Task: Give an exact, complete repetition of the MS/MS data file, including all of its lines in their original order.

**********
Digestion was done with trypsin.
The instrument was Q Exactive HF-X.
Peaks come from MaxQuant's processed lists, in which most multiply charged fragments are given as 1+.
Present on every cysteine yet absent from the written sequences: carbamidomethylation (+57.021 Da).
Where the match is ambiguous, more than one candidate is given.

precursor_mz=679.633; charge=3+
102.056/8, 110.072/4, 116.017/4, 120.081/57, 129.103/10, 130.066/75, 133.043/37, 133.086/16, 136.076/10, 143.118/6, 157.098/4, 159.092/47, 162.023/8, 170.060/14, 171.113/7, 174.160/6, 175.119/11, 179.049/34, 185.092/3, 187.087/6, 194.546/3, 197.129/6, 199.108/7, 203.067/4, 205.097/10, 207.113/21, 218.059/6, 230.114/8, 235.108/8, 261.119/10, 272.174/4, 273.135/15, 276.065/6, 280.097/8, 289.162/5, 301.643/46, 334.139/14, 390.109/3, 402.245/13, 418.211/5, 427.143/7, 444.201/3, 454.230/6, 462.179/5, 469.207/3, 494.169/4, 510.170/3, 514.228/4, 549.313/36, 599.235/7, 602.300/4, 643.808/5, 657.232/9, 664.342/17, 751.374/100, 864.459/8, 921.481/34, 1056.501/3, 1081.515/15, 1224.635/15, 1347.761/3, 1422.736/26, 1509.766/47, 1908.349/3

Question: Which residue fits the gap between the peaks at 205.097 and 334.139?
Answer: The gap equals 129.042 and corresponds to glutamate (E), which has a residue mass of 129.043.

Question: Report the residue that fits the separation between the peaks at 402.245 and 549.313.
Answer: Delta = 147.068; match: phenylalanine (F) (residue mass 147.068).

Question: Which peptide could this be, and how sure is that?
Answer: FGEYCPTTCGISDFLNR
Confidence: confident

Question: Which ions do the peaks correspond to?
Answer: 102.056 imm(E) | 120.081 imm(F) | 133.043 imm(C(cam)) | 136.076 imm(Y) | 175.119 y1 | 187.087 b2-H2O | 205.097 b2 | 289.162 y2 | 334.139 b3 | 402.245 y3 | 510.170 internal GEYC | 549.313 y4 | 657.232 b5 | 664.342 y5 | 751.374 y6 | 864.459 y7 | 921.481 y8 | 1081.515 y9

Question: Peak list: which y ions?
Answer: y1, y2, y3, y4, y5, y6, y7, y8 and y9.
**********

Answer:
Digestion was done with trypsin.
The instrument was Q Exactive HF-X.
Peaks come from MaxQuant's processed lists, in which most multiply charged fragments are given as 1+.
Present on every cysteine yet absent from the written sequences: carbamidomethylation (+57.021 Da).
Where the match is ambiguous, more than one candidate is given.

precursor_mz=679.633; charge=3+
102.056/8, 110.072/4, 116.017/4, 120.081/57, 129.103/10, 130.066/75, 133.043/37, 133.086/16, 136.076/10, 143.118/6, 157.098/4, 159.092/47, 162.023/8, 170.060/14, 171.113/7, 174.160/6, 175.119/11, 179.049/34, 185.092/3, 187.087/6, 194.546/3, 197.129/6, 199.108/7, 203.067/4, 205.097/10, 207.113/21, 218.059/6, 230.114/8, 235.108/8, 261.119/10, 272.174/4, 273.135/15, 276.065/6, 280.097/8, 289.162/5, 301.643/46, 334.139/14, 390.109/3, 402.245/13, 418.211/5, 427.143/7, 444.201/3, 454.230/6, 462.179/5, 469.207/3, 494.169/4, 510.170/3, 514.228/4, 549.313/36, 599.235/7, 602.300/4, 643.808/5, 657.232/9, 664.342/17, 751.374/100, 864.459/8, 921.481/34, 1056.501/3, 1081.515/15, 1224.635/15, 1347.761/3, 1422.736/26, 1509.766/47, 1908.349/3

Question: Which residue fits the gap between the peaks at 205.097 and 334.139?
Answer: The gap equals 129.042 and corresponds to glutamate (E), which has a residue mass of 129.043.

Question: Report the residue that fits the separation between the peaks at 402.245 and 549.313.
Answer: Delta = 147.068; match: phenylalanine (F) (residue mass 147.068).

Question: Which peptide could this be, and how sure is that?
Answer: FGEYCPTTCGISDFLNR
Confidence: confident

Question: Which ions do the peaks correspond to?
Answer: 102.056 imm(E) | 120.081 imm(F) | 133.043 imm(C(cam)) | 136.076 imm(Y) | 175.119 y1 | 187.087 b2-H2O | 205.097 b2 | 289.162 y2 | 334.139 b3 | 402.245 y3 | 510.170 internal GEYC | 549.313 y4 | 657.232 b5 | 664.342 y5 | 751.374 y6 | 864.459 y7 | 921.481 y8 | 1081.515 y9

Question: Peak list: which y ions?
Answer: y1, y2, y3, y4, y5, y6, y7, y8 and y9.